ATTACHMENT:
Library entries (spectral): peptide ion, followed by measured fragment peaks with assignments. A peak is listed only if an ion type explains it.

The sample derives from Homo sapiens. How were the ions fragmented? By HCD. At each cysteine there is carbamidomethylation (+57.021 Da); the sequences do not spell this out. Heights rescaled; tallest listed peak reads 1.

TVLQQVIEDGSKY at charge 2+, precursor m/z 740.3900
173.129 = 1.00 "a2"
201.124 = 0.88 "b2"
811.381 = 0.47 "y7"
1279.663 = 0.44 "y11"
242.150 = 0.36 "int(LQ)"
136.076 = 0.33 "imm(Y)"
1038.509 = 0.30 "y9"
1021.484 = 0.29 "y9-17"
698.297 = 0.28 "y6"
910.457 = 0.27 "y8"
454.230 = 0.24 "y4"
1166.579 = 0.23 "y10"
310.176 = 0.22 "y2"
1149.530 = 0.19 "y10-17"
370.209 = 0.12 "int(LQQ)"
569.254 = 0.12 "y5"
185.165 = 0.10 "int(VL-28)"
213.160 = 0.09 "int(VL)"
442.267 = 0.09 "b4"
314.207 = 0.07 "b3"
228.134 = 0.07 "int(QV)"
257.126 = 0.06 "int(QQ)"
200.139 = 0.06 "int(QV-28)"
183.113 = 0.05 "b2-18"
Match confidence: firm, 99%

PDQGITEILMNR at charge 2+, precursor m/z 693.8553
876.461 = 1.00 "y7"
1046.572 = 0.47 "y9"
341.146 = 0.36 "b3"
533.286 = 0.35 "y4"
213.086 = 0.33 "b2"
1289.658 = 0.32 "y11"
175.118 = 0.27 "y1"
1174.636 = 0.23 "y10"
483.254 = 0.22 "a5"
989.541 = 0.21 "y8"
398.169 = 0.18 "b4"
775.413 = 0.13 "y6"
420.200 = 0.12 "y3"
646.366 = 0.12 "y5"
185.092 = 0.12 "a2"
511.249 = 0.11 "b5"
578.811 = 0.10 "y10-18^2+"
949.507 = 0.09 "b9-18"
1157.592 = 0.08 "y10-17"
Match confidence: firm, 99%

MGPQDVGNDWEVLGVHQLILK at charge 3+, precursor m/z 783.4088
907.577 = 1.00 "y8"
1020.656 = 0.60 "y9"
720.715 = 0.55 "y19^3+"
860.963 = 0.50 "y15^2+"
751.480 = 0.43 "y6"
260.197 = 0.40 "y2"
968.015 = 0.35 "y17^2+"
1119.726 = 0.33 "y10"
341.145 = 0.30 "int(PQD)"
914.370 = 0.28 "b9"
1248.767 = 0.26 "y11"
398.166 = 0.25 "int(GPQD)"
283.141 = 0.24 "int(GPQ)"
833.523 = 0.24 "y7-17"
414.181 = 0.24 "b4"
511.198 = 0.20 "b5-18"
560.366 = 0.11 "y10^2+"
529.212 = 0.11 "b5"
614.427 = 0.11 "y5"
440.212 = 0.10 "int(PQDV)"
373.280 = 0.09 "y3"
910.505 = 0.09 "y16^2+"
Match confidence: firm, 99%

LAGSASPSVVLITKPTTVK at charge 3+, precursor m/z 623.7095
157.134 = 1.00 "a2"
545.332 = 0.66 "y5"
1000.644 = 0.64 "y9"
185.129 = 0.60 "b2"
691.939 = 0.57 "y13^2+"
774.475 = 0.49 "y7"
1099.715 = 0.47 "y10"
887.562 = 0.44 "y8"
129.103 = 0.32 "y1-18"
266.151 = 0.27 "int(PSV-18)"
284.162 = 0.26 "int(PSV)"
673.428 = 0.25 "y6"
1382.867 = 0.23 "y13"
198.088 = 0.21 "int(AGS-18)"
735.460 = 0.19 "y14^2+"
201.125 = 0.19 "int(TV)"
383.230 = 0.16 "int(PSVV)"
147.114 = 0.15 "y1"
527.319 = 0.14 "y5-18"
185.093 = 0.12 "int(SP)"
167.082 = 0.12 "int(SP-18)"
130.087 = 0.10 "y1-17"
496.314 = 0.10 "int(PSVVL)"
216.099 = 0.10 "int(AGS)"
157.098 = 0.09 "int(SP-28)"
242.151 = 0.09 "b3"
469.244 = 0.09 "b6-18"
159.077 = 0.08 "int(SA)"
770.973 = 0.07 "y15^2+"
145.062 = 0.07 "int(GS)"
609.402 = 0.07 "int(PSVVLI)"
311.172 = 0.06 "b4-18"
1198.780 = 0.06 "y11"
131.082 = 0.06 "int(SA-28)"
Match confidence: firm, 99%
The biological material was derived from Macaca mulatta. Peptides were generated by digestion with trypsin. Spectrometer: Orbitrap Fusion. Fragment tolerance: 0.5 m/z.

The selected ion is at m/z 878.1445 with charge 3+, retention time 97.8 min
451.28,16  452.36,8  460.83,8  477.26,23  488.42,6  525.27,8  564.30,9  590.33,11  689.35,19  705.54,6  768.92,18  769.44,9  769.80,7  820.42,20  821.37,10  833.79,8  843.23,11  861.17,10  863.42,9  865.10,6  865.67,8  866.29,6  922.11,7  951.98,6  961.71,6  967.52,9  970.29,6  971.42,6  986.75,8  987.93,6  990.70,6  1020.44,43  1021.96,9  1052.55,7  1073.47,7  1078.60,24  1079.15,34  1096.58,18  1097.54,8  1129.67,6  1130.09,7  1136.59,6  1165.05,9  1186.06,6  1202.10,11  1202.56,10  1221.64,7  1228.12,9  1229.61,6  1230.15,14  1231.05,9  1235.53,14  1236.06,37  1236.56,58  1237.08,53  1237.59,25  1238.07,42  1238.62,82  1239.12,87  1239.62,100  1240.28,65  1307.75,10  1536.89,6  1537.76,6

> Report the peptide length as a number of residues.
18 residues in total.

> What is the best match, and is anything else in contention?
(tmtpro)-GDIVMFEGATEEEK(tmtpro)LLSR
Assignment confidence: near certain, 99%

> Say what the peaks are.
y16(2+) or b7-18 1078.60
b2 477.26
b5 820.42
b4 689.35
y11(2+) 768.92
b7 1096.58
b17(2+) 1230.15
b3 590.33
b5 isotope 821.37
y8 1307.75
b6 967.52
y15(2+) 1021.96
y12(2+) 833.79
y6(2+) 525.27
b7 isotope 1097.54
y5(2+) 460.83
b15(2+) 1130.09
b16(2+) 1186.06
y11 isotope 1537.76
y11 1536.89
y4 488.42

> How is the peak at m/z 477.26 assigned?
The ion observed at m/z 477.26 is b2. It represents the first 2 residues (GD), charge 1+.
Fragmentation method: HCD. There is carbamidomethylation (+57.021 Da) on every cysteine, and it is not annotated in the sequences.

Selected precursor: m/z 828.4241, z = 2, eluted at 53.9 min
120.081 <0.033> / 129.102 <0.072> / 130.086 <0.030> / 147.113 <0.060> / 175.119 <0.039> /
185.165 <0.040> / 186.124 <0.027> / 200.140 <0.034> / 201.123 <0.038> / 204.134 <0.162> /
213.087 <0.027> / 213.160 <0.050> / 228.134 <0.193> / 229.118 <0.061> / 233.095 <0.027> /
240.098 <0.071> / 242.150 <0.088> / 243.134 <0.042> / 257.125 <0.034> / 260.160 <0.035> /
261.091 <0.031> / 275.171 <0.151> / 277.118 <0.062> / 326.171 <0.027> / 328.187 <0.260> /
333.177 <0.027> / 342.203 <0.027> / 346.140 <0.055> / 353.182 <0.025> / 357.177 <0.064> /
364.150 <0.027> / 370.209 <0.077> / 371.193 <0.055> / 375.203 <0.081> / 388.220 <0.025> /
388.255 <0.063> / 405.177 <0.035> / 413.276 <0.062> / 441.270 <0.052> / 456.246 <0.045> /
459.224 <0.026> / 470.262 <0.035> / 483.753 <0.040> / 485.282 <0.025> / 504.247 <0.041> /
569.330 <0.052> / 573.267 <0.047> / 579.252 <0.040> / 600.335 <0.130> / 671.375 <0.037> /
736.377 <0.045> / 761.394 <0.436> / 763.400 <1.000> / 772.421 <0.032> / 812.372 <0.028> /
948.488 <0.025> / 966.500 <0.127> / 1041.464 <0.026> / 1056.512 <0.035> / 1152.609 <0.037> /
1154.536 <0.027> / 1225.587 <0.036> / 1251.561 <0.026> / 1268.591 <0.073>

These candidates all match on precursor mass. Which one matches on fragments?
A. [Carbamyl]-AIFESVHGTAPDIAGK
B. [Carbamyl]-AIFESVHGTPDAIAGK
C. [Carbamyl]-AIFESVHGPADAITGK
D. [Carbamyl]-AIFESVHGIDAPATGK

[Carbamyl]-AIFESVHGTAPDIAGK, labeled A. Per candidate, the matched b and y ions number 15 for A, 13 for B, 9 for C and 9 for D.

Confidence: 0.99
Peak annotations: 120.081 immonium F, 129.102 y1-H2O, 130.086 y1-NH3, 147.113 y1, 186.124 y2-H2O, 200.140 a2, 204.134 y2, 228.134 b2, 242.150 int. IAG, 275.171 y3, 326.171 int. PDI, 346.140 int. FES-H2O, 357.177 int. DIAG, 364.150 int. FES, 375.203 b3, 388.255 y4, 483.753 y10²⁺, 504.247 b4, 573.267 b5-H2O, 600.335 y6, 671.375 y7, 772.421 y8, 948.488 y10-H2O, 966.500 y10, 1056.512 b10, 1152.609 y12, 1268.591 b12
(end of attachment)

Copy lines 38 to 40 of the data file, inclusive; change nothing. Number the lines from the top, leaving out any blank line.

483.254 = 0.22 "a5"
989.541 = 0.21 "y8"
398.169 = 0.18 "b4"